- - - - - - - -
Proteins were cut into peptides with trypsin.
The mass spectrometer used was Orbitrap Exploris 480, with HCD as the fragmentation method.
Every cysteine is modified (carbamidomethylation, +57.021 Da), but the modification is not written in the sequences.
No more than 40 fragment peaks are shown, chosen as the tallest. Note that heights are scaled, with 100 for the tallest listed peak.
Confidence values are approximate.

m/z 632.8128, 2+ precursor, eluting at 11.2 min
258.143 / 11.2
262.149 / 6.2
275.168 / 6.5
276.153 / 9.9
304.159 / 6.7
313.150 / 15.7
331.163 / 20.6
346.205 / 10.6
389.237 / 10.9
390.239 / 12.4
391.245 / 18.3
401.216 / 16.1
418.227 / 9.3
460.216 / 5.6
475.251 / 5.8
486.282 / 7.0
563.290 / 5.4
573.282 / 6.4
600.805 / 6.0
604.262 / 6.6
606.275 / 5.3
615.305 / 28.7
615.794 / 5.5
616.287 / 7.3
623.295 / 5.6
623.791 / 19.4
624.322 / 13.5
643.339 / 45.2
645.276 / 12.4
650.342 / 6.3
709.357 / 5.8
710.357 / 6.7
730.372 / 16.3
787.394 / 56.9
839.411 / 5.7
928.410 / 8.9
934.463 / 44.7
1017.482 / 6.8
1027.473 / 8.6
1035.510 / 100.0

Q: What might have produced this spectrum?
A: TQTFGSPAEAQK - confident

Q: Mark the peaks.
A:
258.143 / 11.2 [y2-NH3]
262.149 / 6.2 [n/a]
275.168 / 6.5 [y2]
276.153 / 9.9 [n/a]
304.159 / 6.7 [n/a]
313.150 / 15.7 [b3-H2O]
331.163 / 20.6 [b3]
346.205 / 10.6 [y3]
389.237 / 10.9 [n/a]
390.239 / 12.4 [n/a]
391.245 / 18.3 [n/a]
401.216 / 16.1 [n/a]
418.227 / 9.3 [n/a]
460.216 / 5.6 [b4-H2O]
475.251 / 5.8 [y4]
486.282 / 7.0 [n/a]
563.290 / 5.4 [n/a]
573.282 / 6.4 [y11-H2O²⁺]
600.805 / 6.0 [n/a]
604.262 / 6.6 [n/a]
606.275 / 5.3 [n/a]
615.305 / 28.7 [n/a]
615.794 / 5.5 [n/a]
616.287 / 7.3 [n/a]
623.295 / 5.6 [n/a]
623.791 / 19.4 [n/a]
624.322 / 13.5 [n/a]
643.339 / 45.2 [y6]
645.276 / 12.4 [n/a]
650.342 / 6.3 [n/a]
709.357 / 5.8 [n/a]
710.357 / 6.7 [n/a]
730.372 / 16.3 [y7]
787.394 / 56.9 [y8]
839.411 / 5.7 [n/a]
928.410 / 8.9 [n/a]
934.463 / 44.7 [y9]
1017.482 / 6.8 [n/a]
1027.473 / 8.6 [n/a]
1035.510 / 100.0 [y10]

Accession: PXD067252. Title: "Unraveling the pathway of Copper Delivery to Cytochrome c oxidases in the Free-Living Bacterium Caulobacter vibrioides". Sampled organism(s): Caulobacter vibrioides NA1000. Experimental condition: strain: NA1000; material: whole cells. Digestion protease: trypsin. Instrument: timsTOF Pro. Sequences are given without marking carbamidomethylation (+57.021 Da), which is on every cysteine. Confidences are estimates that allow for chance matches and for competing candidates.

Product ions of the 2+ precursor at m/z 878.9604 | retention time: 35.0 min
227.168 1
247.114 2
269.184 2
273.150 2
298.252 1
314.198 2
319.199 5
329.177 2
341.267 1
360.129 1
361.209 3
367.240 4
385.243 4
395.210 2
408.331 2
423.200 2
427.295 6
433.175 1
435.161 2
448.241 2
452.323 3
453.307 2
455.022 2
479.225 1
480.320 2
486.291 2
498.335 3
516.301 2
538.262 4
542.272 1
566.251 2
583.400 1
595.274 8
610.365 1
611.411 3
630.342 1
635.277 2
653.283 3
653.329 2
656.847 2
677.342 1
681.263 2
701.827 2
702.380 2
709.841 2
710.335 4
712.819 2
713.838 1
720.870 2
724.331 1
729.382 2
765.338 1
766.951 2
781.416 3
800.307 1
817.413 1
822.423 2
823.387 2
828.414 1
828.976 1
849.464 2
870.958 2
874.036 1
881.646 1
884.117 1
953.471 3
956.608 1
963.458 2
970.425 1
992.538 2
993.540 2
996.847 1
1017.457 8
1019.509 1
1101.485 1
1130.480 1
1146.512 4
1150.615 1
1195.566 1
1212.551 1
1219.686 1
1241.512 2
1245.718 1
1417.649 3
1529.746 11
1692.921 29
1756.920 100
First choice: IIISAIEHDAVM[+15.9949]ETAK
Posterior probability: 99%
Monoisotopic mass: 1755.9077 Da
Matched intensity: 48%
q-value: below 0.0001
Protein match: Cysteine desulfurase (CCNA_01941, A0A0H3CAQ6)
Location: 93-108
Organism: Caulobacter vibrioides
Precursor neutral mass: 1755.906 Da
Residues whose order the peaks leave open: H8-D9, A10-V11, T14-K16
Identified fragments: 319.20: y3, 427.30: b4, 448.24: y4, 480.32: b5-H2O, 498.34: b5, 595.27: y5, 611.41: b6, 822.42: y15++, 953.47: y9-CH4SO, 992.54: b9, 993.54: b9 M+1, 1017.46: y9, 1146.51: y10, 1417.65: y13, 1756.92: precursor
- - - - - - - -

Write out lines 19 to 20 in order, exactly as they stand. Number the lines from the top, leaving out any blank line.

418.227 / 9.3
460.216 / 5.6